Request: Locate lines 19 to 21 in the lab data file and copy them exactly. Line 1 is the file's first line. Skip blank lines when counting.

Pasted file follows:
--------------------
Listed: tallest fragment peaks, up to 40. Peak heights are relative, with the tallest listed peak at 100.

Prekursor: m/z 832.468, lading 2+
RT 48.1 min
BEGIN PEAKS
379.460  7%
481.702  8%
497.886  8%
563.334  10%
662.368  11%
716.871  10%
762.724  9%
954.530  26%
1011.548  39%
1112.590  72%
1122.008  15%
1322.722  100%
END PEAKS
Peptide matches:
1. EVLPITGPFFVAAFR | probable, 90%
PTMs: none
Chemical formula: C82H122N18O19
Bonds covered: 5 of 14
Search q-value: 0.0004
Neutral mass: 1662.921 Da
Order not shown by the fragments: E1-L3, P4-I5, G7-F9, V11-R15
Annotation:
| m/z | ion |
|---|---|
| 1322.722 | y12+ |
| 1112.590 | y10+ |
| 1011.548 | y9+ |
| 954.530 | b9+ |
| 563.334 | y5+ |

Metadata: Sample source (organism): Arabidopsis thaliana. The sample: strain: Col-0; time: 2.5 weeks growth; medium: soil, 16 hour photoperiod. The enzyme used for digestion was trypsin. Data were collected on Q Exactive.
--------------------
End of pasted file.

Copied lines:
1. EVLPITGPFFVAAFR | probable, 90%
PTMs: none
Chemical formula: C82H122N18O19